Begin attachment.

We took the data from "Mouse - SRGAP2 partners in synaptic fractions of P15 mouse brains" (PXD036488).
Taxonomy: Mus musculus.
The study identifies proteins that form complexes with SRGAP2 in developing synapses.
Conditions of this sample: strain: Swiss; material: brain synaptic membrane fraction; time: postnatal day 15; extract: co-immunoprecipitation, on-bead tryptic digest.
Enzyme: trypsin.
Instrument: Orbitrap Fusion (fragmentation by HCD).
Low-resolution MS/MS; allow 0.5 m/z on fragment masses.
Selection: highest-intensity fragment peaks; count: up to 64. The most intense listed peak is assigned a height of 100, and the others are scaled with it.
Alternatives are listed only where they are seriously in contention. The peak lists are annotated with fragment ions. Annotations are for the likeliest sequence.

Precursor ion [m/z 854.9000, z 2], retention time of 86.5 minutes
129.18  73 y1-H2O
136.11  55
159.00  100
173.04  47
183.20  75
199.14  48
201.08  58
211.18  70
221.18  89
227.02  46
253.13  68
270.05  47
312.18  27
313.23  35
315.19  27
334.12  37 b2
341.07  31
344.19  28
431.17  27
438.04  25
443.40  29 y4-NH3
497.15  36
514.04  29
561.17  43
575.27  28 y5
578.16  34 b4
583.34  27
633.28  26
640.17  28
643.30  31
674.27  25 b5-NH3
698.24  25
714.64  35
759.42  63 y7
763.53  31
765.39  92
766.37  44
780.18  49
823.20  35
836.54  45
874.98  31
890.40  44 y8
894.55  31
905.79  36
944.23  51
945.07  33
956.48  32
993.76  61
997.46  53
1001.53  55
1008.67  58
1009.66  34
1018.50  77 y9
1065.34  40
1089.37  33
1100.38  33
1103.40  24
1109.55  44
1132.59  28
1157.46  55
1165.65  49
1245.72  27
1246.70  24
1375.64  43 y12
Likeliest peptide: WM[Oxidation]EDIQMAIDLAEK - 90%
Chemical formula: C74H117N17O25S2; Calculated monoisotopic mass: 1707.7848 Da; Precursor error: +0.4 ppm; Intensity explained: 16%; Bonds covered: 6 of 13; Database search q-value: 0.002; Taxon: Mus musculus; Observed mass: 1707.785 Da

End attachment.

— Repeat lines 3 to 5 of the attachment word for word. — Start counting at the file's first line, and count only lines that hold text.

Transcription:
The study identifies proteins that form complexes with SRGAP2 in developing synapses.
Conditions of this sample: strain: Swiss; material: brain synaptic membrane fraction; time: postnatal day 15; extract: co-immunoprecipitation, on-bead tryptic digest.
Enzyme: trypsin.